Microblogging eases into the enterprise
St. Louis Public Radio also uses Socialtext’s blog and wiki features, which can be accessed from the Web, mobile phones or from Socialtext’s dedicated client, Socialtext Desktop. The social networking champion for the organization was the station’s general manager, who believed that Web 2.0 features delivered through an intranet would have a positive effect on the station’s operations. That upfront support from management was an important factor in the success of the project.
A committee that was established to explore the options for social networking spent considerable time assessing user attitudes and needs. "We did a survey to determine patterns of interaction," Altman says. "We asked whom each individual relied on for information, and how well they felt they were integrated into the organization." The survey indicated that people felt they received a lot of e-mail that was not relevant, and they wanted relief. In addition, they wanted a searchable repository for documents and a better way to organize them.
The combination of microblogging technology, along with the blogs and wikis offered by Socialtext, convinced Altman that it was the right solution for St. Louis Public Radio. The organization began a demo phase in spring 2009, and by the fall, the application was configured and deployed.
"One of our main goals in change management was not to disturb the existing workflow," Altman explains. "That can create a lot of disharmony very quickly. So we tried to keep things open and flexible, encouraging people to use the application, while still allowing for other modes of working."
Now that Socialtext Signals is in place, St. Louis Public Radio employees experience much more rapid turnaround in their communication. For example, an employee who needed to know how to access a "members only" Web site of a professional organization that the radio station belongs to sent out a Signal and got a response right away.
"In the past, he would have had to wait for someone to reply to a mass e-mail or contact them in person," Altman says. "Instead, these exchanges happen immediately, and because the messages are so short, people don’t get overwhelmed." Signal messages also keep staff up to date on conditions in the studios and provide other relevant operational information.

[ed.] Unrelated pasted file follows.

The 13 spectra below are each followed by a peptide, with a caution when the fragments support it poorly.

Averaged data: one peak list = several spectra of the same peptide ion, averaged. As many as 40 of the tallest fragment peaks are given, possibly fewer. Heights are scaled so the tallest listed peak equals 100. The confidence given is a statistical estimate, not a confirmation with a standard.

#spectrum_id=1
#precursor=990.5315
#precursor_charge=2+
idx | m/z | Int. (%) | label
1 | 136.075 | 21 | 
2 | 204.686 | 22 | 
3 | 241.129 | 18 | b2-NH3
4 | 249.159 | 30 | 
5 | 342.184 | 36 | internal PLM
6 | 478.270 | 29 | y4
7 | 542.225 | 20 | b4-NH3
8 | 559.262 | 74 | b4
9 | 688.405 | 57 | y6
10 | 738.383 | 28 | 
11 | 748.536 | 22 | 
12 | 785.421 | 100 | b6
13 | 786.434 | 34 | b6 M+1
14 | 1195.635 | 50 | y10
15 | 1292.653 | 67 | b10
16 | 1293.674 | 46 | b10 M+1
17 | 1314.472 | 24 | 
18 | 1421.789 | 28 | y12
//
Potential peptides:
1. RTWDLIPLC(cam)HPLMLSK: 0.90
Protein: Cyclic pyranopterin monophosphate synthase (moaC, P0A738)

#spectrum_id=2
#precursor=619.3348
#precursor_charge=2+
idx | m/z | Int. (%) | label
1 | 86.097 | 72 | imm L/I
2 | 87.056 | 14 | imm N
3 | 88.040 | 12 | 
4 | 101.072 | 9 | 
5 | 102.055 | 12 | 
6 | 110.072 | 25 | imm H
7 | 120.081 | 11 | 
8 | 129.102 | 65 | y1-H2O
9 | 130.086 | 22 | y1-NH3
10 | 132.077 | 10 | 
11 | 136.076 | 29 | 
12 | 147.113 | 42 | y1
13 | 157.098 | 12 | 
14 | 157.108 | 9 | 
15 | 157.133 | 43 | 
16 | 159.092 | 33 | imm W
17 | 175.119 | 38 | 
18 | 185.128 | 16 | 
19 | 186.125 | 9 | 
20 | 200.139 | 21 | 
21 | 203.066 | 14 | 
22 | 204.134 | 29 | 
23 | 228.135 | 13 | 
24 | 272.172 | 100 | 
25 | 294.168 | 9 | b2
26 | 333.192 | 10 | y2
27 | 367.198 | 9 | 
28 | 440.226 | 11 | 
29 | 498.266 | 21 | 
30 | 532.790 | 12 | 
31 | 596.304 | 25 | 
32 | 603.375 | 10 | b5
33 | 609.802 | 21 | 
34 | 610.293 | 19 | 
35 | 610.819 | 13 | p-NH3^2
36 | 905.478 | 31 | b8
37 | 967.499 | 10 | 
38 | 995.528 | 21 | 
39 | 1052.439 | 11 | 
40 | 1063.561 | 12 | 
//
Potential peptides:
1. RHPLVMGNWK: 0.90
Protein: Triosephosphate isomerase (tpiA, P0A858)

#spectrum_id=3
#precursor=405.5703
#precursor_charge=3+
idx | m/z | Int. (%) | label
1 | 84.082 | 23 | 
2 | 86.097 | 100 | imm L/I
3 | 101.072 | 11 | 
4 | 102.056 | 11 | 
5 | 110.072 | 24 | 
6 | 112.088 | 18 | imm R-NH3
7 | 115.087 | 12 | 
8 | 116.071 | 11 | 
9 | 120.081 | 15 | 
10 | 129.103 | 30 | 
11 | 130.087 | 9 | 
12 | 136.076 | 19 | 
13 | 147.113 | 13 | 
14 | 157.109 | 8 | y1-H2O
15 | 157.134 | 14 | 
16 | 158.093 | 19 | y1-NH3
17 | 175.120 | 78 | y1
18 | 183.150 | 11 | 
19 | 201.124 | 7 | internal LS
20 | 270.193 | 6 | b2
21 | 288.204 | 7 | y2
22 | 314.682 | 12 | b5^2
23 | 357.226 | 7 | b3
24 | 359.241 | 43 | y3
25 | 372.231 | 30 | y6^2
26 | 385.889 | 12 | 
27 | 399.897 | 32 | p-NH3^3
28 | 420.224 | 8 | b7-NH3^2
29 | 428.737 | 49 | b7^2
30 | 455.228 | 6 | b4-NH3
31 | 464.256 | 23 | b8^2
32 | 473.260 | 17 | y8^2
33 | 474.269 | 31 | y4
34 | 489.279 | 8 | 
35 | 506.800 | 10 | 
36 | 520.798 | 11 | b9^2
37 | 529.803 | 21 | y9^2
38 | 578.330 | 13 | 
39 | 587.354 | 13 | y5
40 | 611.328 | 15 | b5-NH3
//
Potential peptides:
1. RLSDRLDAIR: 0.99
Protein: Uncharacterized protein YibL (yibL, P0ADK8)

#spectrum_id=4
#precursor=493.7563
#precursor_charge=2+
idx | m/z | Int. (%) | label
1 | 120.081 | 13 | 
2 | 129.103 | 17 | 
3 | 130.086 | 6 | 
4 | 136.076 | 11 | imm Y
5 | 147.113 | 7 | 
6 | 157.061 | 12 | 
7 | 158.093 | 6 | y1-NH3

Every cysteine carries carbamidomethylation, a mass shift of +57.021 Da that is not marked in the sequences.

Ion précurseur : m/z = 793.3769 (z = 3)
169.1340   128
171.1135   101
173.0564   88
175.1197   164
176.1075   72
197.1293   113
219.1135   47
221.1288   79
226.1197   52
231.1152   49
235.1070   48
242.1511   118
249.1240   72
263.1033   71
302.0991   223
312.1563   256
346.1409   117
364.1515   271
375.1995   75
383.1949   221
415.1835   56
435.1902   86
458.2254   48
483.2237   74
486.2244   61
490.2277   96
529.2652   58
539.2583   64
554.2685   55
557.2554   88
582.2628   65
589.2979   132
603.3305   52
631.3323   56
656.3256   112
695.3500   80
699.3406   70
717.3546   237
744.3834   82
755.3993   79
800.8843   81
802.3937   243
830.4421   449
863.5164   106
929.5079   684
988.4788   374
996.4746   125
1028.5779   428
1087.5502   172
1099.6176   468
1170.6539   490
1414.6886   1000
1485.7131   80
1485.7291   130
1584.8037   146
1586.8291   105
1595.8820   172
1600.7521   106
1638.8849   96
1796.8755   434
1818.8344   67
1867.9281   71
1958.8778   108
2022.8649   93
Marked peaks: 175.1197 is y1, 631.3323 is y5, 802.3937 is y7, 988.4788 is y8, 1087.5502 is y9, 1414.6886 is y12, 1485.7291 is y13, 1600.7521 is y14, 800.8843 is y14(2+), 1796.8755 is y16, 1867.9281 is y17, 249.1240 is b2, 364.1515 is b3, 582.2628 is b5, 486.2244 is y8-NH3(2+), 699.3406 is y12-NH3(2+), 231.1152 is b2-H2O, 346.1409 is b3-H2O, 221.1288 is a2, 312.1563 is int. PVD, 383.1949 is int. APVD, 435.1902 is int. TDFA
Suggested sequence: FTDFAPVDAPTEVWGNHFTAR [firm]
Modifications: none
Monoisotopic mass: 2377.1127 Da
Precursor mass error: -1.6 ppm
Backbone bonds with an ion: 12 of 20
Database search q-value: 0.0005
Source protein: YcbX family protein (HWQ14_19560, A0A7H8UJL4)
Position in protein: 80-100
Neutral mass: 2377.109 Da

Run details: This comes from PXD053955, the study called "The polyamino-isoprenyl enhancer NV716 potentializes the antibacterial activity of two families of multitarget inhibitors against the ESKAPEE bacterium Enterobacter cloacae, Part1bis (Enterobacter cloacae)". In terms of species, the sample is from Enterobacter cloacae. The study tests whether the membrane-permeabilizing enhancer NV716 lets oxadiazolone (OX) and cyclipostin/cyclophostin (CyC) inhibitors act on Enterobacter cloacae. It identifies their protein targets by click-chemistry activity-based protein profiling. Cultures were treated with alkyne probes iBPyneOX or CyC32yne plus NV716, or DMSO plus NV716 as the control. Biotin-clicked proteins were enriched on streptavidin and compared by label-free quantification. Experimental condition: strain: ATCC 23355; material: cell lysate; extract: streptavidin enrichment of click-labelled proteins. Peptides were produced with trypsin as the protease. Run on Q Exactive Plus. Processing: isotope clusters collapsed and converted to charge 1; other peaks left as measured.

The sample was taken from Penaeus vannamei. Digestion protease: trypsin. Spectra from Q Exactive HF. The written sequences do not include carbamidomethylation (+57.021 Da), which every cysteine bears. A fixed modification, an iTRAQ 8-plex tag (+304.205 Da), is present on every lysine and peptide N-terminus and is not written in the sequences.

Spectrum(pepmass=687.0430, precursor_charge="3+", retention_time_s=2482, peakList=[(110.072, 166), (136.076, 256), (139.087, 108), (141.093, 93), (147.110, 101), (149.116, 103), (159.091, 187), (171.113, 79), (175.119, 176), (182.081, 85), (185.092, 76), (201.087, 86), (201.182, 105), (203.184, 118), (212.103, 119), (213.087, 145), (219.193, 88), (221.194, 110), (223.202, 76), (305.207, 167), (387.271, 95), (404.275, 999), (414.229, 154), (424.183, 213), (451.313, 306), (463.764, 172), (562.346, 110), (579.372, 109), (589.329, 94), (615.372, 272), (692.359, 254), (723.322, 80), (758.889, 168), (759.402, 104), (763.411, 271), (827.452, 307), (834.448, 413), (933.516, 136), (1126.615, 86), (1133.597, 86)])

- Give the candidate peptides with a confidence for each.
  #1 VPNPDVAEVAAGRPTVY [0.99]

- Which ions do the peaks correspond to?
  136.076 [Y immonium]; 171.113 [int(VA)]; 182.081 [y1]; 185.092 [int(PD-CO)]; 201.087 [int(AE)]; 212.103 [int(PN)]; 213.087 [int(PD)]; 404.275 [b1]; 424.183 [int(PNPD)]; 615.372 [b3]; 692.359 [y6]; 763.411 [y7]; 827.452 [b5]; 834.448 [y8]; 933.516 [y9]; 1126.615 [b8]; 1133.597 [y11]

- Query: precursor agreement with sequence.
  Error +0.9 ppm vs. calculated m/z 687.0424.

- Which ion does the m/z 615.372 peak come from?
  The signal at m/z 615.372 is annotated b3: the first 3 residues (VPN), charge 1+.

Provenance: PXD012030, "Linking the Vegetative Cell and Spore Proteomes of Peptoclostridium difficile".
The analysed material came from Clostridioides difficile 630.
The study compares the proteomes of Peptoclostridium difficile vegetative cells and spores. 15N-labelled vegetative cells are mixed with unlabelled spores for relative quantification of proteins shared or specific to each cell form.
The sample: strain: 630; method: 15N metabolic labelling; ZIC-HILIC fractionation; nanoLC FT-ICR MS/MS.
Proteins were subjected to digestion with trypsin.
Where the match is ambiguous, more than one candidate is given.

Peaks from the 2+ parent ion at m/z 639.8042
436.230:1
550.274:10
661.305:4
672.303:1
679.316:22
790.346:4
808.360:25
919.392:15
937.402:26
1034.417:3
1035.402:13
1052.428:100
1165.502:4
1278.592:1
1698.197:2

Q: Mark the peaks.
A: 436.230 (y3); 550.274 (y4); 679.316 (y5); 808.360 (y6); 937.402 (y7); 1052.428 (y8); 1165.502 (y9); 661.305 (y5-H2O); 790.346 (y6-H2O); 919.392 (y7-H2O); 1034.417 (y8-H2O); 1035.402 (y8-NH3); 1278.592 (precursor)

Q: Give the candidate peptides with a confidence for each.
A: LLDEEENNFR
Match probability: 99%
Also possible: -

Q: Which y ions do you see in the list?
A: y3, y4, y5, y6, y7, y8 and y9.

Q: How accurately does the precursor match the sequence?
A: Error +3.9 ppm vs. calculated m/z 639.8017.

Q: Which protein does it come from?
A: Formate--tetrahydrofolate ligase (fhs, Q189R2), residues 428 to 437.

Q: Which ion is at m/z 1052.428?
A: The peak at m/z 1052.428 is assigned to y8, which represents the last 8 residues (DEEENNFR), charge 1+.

As useful as the individual Signals have proven to be, the community effect provides added benefits. "Staff members have a lot more insights into what their colleagues are doing across the board," Altman says, "and they are learning this without having to attend meetings or making a large investment in time; it’s just part of the workday."
Socialtext Desktop provides access to key documents through a single workspace used by all employees. "We have a wiki page with documents such as travel reimbursement forms, along with descriptions of them," Altman explains. "Our staff members know that they are getting the right version of each document, and the repository is searchable." Eventually, departments such as the newsroom and HR will have their own workspaces and unique content.
One reason that organizations may choose to start out with microblogging as their first social networking enterprise application is that it is the simplest one to use, according to Ross Mayfield, president and co-founder of Socialtext. "Rolling it out is like turning on any communication utility, which IT is very good at," he says. "Then the lines of business can go department by department to work on a deeper strategic implementation and enhance their existing processes."
The messages can also become a source of information at a higher level. "The three primary reasons for using microblogging are to share links and information, to share status and to engage in Q&A without forcing interruptions," Mayfield says. Because each message is stored and the text is indexed, they can provide insights into business activities.
"Once the flow of messages begins," Mayfield concludes, "analytics on the activity stream can provide a lot of powerful information."